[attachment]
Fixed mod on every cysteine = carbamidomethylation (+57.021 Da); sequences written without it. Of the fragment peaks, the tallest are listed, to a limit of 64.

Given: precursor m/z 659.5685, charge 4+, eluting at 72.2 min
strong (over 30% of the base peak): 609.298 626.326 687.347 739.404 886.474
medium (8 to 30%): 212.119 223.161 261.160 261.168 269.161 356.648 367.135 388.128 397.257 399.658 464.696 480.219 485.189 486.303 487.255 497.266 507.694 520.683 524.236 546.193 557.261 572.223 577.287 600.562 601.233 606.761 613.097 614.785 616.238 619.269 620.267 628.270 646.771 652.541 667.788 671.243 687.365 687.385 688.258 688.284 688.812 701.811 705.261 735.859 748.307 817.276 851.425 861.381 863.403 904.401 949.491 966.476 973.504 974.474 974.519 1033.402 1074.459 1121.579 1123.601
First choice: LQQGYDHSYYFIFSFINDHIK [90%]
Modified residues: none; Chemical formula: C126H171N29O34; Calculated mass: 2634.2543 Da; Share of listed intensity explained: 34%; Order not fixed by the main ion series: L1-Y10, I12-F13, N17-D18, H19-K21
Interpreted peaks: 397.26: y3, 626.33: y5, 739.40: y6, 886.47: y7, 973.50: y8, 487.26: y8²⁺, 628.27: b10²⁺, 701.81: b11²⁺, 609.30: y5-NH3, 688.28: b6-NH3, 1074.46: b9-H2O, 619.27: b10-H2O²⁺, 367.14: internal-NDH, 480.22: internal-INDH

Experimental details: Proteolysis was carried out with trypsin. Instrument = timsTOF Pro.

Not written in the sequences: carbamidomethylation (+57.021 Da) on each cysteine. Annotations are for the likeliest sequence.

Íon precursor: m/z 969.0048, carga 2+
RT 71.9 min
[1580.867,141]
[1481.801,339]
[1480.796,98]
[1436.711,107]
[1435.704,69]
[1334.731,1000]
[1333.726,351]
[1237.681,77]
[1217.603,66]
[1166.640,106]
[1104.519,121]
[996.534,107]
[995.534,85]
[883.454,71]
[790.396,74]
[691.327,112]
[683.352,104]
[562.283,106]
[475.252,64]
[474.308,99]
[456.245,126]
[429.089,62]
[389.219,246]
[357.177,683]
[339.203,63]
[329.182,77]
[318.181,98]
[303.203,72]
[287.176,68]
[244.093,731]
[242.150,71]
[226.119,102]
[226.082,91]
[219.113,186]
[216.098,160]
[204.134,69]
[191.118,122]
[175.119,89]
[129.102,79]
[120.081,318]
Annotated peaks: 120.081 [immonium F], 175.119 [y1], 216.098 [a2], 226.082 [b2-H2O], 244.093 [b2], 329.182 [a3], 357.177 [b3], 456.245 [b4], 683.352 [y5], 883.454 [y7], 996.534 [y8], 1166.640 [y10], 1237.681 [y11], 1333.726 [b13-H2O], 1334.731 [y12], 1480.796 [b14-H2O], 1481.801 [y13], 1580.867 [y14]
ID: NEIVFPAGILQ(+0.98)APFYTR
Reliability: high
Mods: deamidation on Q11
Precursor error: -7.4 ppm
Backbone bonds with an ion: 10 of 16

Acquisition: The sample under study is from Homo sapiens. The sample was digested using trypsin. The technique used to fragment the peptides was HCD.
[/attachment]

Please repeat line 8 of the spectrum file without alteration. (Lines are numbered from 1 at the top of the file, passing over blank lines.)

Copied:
Experimental details: Proteolysis was carried out with trypsin. Instrument = timsTOF Pro.